What Actions Constitute Mayhem Under Wisconsin Law?

Understanding the criminal court system can seem confusing and complex. Often, there can be multiple charges for one incident making the situation feel overly complicated.

Mayhem and battery can be charges that seem similar and difficult to distinguish. While they are two different charges, there are important distinctions that can lead to severe consequences.

Here’s what you should know about the differences (and similarities) between battery and mayhem charges in Wisconsin.

Covering a wide range

Battery covers a range of potential offenses where someone intentionally causes bodily harm to another. Depending on the circumstances, battery charges can start as low as a Class A misdemeanor and get into the felony range depending on the amount of harm caused compared to intended harm.

When battery becomes mayhem

While battery covers a more general intent to cause bodily harm, mayhem applies to the intent to cause a specific type of bodily harm. According to Wisconsin statutes, someone can be charged with mayhem when someone who “[intends] to disable or disfigure another, cuts or mutilates the tongue, eye, ear, nose, lip, limb or other bodily member.”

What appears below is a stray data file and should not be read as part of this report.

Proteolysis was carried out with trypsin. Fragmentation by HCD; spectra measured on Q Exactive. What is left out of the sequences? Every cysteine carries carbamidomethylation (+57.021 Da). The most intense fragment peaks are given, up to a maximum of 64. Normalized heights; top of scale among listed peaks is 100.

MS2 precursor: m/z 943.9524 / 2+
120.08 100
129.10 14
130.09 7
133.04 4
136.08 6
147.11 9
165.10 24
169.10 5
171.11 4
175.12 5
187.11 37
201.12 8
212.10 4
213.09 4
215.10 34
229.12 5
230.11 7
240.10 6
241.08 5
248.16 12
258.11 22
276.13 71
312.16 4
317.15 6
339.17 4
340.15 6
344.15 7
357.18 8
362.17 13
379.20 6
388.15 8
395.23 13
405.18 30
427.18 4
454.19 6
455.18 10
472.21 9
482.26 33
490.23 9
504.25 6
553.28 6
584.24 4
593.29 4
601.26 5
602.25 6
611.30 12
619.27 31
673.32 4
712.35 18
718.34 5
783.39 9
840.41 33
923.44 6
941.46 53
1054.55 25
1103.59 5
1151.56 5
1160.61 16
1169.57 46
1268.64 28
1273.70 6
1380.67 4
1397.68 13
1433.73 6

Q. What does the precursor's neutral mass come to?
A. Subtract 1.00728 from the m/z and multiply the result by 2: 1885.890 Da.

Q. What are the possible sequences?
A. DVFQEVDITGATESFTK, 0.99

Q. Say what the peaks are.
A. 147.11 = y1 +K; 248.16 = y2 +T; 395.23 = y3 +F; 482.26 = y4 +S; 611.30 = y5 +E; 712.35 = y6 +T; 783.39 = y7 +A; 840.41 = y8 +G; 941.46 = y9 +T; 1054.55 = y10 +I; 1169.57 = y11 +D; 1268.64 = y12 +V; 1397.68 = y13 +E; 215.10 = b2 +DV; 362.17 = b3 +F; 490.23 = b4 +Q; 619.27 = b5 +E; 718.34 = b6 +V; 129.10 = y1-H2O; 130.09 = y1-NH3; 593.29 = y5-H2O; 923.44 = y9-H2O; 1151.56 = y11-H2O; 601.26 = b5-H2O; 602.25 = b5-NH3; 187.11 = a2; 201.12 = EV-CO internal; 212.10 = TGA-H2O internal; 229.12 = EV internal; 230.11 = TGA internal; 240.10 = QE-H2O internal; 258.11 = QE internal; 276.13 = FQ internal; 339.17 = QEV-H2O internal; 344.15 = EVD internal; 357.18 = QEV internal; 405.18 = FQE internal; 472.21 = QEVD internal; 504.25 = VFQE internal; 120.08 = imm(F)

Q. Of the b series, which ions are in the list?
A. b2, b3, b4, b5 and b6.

Although several specific body parts are listed in the statute, court cases show that the intent to disfigure can include any body part, not exclusively the ones listed.

Distinguishing mayhem

When considering the differences between battery and mayhem, battery covers intentional bodily harm in general, while mayhem adds an intent to disable or disfigure.

It is essential to distinguish mayhem from battery since mayhem is typically a Class C felony, but the degrees of battery tend to be lesser offenses. When you are facing criminal charges, it is important to talk to an experienced professional to explain your case and the process.